May 19, 2003
Volume 81, Number 20
CENEAR 81 20 p. 58
ISSN 0009-2347

ACS designates the lab a National Historic Chemical Landmark


Research Triangle Institute’s (RTI) Natural Products Laboratory in Research Triangle Park, N.C., was honored late last month as a National Historic Chemical Landmark. Ceremonies held under sunny Carolina blue skies hailed the discovery of the revolutionary anticancer drugs camptothecin and Taxol (paclitaxel) by Mansukh C. Wani and the late Monroe E. Wall at RTI.

Being at the institute brought back a lot of good memories for Eli M. Pearce, immediate past president of ACS, who was on hand to unveil the landmark’s plaque. Wall, who died last year at the age of 85, had hired Pearce to be director of the Dreyfus Laboratory at RTI, a job which Pearce held from 1973 to 1974.

Pearce presented the bronze plaque to Victoria F. Haynes, president and chief executive officer of the institute. Haynes thanked Wani, a 40-year employee of RTI, “for saving hundreds of thousands of people by following [his] curiosity to turn science into practice.” Wani, who is still actively researching natural products at RTI, also spoke at the dedication ceremony.


ACS has designated more than 40 National Historic Chemical Landmarks since the program’s inception in 1992. The program has commemorated discoveries, products, achievements, and places that have expanded the frontiers of knowledge and advanced medicine and industry. The RTI Landmark was sponsored by the ACS North Carolina Section along with RTI. Much of the work that made the event possible was done by RTI’s Nicholas Oberlies and University of North Carolina, Chapel Hill, chemistry professor emeritus and former ACS president Ernest L. Eliel.

“Research is a tough business,” Haynes said, “and most experiments fail at first. We drive forward on small victories, which over decades lead to great breakthroughs.” A look at the development of camptothecin and Taxol illustrates the stepwise nature of the research.

After World War II, Wall, a research chemist at the Agriculture Department’s Eastern Regional Research Center in Philadelphia, became involved in screening plants for phytosteroids that could be used as precursors to cortisone. Wall sent 1,000 or so of these plant extracts to the National Cancer Institute to test their anticancer potential. One of the plant extracts tested, that of the Chinese tree Camptotheca acuminata, demonstrated potent antitumor activity. Wall was determined to find the active component, but USDA was not involved in anticancer drug research. So, Wall waited, and in 1960, RTI recruited him specifically to study C. acuminata.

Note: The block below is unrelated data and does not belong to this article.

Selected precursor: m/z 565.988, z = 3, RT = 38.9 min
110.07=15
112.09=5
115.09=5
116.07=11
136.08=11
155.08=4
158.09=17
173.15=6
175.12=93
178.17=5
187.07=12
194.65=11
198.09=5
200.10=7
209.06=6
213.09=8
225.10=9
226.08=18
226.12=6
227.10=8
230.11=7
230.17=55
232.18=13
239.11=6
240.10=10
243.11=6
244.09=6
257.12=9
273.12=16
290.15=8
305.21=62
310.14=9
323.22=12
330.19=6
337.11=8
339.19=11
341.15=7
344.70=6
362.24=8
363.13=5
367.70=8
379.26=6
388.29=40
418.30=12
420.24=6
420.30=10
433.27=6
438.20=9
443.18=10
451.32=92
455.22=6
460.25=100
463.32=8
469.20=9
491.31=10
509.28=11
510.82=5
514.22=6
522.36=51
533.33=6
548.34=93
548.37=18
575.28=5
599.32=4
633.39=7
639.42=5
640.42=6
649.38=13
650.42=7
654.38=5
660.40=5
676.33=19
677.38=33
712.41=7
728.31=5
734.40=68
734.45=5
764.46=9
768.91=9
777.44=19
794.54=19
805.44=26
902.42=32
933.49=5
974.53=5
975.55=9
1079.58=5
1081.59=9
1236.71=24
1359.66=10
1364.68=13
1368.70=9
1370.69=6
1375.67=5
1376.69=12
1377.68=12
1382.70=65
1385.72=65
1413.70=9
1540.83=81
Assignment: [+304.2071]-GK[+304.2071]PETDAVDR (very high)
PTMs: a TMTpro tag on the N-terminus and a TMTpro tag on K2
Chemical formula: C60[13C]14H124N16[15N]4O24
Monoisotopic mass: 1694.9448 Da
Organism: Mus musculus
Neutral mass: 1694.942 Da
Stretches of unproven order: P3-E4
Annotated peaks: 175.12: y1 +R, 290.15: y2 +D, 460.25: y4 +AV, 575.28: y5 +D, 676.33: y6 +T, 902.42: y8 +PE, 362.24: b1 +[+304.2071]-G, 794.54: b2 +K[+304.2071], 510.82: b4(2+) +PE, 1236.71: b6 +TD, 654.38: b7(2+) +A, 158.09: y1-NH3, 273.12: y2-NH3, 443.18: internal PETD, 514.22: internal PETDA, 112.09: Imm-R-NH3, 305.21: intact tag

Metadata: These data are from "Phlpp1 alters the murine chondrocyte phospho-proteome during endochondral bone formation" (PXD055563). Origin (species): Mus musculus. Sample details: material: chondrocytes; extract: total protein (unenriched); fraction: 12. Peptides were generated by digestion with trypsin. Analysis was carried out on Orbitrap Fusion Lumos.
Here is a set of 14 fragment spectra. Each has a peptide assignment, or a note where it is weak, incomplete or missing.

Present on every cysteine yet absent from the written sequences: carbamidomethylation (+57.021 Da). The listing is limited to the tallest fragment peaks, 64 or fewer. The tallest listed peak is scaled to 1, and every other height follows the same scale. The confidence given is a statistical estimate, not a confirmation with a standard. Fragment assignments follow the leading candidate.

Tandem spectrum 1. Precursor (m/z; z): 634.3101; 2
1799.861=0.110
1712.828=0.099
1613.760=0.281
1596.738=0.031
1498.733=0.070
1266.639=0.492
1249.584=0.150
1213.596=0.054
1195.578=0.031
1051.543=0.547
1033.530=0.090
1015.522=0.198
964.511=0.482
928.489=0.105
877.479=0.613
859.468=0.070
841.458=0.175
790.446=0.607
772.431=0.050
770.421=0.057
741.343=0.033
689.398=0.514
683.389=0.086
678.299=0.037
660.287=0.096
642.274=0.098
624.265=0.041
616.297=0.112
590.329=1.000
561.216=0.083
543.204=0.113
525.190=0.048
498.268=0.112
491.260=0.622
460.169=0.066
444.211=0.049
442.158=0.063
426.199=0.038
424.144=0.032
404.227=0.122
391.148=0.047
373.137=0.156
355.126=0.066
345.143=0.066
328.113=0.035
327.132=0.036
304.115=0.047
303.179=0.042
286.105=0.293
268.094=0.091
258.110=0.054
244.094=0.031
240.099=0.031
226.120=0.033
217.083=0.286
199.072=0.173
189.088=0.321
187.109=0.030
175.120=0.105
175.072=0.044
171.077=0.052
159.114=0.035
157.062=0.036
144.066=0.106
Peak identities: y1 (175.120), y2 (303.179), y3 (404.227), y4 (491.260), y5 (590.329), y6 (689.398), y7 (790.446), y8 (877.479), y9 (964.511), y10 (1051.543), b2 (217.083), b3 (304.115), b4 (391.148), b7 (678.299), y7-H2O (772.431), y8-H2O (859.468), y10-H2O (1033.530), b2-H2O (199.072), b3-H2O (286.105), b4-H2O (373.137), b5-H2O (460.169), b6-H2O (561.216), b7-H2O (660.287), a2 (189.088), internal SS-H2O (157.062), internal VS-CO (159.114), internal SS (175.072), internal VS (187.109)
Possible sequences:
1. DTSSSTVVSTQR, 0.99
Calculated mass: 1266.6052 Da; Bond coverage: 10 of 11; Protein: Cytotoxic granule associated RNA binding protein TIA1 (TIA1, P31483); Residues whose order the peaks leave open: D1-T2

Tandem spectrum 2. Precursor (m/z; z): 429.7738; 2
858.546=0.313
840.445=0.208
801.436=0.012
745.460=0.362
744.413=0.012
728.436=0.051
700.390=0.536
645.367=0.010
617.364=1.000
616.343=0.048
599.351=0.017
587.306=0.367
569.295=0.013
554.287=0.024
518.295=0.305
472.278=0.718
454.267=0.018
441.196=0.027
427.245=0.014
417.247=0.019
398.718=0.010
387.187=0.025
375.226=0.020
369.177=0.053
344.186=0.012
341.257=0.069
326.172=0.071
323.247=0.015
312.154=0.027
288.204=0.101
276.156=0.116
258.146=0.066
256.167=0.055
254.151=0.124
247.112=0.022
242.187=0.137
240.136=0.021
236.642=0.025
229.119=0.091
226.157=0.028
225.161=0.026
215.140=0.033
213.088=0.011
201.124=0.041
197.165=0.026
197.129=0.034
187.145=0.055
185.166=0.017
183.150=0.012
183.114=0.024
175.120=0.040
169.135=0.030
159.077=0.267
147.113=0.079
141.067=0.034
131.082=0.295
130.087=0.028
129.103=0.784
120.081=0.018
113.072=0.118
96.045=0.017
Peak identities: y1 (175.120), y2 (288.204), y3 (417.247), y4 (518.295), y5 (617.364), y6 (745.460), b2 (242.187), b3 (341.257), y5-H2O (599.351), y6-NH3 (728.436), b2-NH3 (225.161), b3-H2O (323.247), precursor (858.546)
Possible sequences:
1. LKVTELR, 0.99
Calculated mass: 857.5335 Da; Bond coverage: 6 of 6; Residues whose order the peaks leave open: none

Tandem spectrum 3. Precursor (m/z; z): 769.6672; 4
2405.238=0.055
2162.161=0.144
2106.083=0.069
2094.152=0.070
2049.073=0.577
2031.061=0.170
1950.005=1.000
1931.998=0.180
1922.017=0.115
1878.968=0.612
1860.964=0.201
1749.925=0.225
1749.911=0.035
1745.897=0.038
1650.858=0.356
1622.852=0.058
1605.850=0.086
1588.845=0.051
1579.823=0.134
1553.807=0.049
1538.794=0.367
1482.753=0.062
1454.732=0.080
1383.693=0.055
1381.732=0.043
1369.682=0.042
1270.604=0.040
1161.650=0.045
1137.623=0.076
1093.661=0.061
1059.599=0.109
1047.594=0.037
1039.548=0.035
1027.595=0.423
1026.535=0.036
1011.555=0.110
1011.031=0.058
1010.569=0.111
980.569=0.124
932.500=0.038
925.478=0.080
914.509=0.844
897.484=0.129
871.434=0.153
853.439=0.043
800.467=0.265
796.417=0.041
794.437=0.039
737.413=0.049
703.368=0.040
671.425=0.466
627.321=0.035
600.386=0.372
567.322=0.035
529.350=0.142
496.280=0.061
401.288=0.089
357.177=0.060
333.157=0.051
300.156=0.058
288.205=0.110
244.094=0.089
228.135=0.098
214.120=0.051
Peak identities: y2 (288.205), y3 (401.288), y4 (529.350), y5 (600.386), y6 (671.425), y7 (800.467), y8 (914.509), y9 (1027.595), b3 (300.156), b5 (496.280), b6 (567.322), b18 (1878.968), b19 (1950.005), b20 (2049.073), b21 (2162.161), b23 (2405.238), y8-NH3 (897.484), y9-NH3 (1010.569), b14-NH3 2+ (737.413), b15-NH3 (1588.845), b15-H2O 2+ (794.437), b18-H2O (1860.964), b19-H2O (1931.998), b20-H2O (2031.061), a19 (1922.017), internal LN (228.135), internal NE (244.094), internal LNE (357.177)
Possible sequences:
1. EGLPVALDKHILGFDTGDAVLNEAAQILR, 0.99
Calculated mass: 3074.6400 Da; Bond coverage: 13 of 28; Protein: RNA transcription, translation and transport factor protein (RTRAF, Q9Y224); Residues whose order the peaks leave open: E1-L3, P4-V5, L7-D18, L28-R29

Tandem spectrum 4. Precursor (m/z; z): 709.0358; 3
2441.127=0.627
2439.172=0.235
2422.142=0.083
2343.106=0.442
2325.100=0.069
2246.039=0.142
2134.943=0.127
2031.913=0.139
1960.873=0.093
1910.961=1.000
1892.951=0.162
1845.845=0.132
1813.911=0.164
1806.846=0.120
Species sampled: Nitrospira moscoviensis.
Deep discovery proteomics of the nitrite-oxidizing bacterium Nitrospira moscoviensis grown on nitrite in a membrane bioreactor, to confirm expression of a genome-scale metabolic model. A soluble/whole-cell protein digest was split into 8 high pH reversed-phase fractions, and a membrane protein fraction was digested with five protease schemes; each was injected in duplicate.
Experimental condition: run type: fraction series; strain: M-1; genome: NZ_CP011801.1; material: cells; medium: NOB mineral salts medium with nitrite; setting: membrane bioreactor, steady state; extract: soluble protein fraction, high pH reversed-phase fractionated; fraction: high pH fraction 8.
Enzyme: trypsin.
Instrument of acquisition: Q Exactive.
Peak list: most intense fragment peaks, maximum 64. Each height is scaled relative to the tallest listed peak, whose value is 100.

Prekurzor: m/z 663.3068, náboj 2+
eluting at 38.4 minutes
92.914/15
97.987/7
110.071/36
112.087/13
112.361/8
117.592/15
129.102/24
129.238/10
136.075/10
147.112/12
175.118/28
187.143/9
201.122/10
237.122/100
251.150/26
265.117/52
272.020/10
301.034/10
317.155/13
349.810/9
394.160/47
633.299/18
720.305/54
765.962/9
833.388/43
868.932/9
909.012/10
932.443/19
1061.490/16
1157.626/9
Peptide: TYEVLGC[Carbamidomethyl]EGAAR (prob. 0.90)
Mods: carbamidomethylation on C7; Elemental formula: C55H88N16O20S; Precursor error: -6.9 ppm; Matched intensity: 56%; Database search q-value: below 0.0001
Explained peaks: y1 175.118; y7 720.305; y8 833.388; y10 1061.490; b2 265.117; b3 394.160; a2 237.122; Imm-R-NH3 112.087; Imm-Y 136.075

According to Wani, an organic chemist born in Mumbai whom Wall recruited to RTI in 1962, the institute was “nothing but four ‘walls.’ It was not until the fifth ‘Wall’ arrived that the chemistry programs, in the form of the Natural Products Laboratory, started moving.”

First, the researchers had to isolate the active component in the plant. In 1963, the team started working on a 20-kg sample of the wood and bark of C. acuminata using a process called “bioactivity-directed fractionation.” In this process, the crude plant extract is purified in an iterative manner. Fractions showing potent activity are carried on to the next stages, and the process is repeated until the compound or compounds responsible for the bioactivity observed in the crude extract are isolated.

Once isolated, the structure of the pure compound was determined by X-ray crystallography. This research was published in the Journal of the American Chemical Society [88, 3888 (1966)].

Taxus brevifolia is a slow-growing evergreen tree with reddish bark and flat, inch-long needles. It has few natural pests because most of it is poisonous. An extract of its bark showed cytotoxicity against one strain of cancer cells.

In 1964, during the same period they were working on C. acuminata, Wall and Wani initiated a bioactivity-directed fractionation to isolate the antitumor compound in T. brevifolia. In 1966, they came up with a crystalline substance that Wall named “taxol,” a name since trademarked by Bristol-Myers Squibb. After analysis by mass spectrometry, X-ray crystallography, and nuclear magnetic resonance spectroscopy, they published the structure in JACS [93, 2325 (1971)].

A breakthrough in understanding how paclitaxel works came in the late 1970s in the laboratory of Susan B. Horwitz, a molecular pharmacologist at Albert Einstein College of Medicine at New York’s Yeshiva University. Unlike previous antitumor agents that inhibited cell division by preventing the production of microtubules, Taxol stimulates microtubule formation. Cells treated with Taxol make so many microtubules that they can’t coordinate cell division.

Today, Taxol and analogs of camptothecin, descended from the work of Wall and Wani on natural products, comprise one-third of the worldwide $10 billion-per-year market in chemotherapeutic drugs.

“Words cannot describe the intense satisfaction I personally feel,” Wani tells C&EN. “Few if any scientists see their work recognized by a landmark in their lifetimes. I am fortunate to be one of them.”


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